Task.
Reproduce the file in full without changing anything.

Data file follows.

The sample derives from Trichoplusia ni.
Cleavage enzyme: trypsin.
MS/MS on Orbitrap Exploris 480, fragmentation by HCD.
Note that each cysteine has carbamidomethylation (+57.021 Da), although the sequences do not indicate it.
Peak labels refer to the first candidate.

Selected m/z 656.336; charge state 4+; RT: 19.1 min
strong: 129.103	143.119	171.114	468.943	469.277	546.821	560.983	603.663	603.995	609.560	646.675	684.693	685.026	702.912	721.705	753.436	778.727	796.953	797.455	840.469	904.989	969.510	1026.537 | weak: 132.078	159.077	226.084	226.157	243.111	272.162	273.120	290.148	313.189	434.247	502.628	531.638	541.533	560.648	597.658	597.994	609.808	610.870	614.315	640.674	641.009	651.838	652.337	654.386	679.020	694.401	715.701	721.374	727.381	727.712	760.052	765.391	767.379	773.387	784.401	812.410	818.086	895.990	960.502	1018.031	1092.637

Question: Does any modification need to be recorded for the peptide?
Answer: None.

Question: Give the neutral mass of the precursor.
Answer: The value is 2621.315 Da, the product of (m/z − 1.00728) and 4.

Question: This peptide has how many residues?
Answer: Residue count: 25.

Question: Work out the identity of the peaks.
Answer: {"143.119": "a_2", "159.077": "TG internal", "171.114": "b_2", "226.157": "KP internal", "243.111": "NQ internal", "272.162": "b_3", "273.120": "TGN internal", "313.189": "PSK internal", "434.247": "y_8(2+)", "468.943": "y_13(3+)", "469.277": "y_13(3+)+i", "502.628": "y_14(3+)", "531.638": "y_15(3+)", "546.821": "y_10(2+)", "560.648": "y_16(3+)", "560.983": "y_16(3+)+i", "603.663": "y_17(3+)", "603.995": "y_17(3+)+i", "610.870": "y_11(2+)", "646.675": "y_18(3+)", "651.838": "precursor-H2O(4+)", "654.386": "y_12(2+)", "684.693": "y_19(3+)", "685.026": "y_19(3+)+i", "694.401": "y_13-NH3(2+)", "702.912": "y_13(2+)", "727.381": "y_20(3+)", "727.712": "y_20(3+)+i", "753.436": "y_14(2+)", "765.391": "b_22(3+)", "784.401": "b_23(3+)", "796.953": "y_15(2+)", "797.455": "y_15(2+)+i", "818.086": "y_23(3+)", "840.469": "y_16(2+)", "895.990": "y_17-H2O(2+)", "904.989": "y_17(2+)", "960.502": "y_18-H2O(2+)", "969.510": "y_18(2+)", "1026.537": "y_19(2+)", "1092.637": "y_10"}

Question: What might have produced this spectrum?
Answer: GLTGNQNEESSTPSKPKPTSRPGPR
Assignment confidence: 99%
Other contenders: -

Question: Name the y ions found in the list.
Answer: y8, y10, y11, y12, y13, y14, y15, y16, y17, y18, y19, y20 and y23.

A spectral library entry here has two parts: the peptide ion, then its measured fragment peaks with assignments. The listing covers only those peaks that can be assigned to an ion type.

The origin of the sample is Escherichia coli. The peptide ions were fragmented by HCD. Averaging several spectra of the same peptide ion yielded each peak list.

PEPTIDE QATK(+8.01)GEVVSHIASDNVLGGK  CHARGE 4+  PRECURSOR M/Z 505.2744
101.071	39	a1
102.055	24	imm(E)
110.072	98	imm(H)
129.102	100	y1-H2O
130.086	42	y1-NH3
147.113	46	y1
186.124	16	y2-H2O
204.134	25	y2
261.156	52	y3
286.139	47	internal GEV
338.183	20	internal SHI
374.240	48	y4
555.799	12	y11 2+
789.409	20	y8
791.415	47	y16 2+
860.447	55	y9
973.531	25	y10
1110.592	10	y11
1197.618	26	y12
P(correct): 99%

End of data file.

The sample derives from Trichoplusia ni.
Cleavage enzyme: trypsin.
MS/MS on Orbitrap Exploris 480, fragmentation by HCD.
Note that each cysteine has carbamidomethylation (+57.021 Da), although the sequences do not indicate it.
Peak labels refer to the first candidate.

Selected m/z 656.336; charge state 4+; RT: 19.1 min
strong: 129.103	143.119	171.114	468.943	469.277	546.821	560.983	603.663	603.995	609.560	646.675	684.693	685.026	702.912	721.705	753.436	778.727	796.953	797.455	840.469	904.989	969.510	1026.537 | weak: 132.078	159.077	226.084	226.157	243.111	272.162	273.120	290.148	313.189	434.247	502.628	531.638	541.533	560.648	597.658	597.994	609.808	610.870	614.315	640.674	641.009	651.838	652.337	654.386	679.020	694.401	715.701	721.374	727.381	727.712	760.052	765.391	767.379	773.387	784.401	812.410	818.086	895.990	960.502	1018.031	1092.637

Question: Does any modification need to be recorded for the peptide?
Answer: None.

Question: Give the neutral mass of the precursor.
Answer: The value is 2621.315 Da, the product of (m/z − 1.00728) and 4.

Question: This peptide has how many residues?
Answer: Residue count: 25.

Question: Work out the identity of the peaks.
Answer: {"143.119": "a_2", "159.077": "TG internal", "171.114": "b_2", "226.157": "KP internal", "243.111": "NQ internal", "272.162": "b_3", "273.120": "TGN internal", "313.189": "PSK internal", "434.247": "y_8(2+)", "468.943": "y_13(3+)", "469.277": "y_13(3+)+i", "502.628": "y_14(3+)", "531.638": "y_15(3+)", "546.821": "y_10(2+)", "560.648": "y_16(3+)", "560.983": "y_16(3+)+i", "603.663": "y_17(3+)", "603.995": "y_17(3+)+i", "610.870": "y_11(2+)", "646.675": "y_18(3+)", "651.838": "precursor-H2O(4+)", "654.386": "y_12(2+)", "684.693": "y_19(3+)", "685.026": "y_19(3+)+i", "694.401": "y_13-NH3(2+)", "702.912": "y_13(2+)", "727.381": "y_20(3+)", "727.712": "y_20(3+)+i", "753.436": "y_14(2+)", "765.391": "b_22(3+)", "784.401": "b_23(3+)", "796.953": "y_15(2+)", "797.455": "y_15(2+)+i", "818.086": "y_23(3+)", "840.469": "y_16(2+)", "895.990": "y_17-H2O(2+)", "904.989": "y_17(2+)", "960.502": "y_18-H2O(2+)", "969.510": "y_18(2+)", "1026.537": "y_19(2+)", "1092.637": "y_10"}

Question: What might have produced this spectrum?
Answer: GLTGNQNEESSTPSKPKPTSRPGPR
Assignment confidence: 99%
Other contenders: -

Question: Name the y ions found in the list.
Answer: y8, y10, y11, y12, y13, y14, y15, y16, y17, y18, y19, y20 and y23.

A spectral library entry here has two parts: the peptide ion, then its measured fragment peaks with assignments. The listing covers only those peaks that can be assigned to an ion type.

The origin of the sample is Escherichia coli. The peptide ions were fragmented by HCD. Averaging several spectra of the same peptide ion yielded each peak list.

PEPTIDE QATK(+8.01)GEVVSHIASDNVLGGK  CHARGE 4+  PRECURSOR M/Z 505.2744
101.071	39	a1
102.055	24	imm(E)
110.072	98	imm(H)
129.102	100	y1-H2O
130.086	42	y1-NH3
147.113	46	y1
186.124	16	y2-H2O
204.134	25	y2
261.156	52	y3
286.139	47	internal GEV
338.183	20	internal SHI
374.240	48	y4
555.799	12	y11 2+
789.409	20	y8
791.415	47	y16 2+
860.447	55	y9
973.531	25	y10
1110.592	10	y11
1197.618	26	y12
P(correct): 99%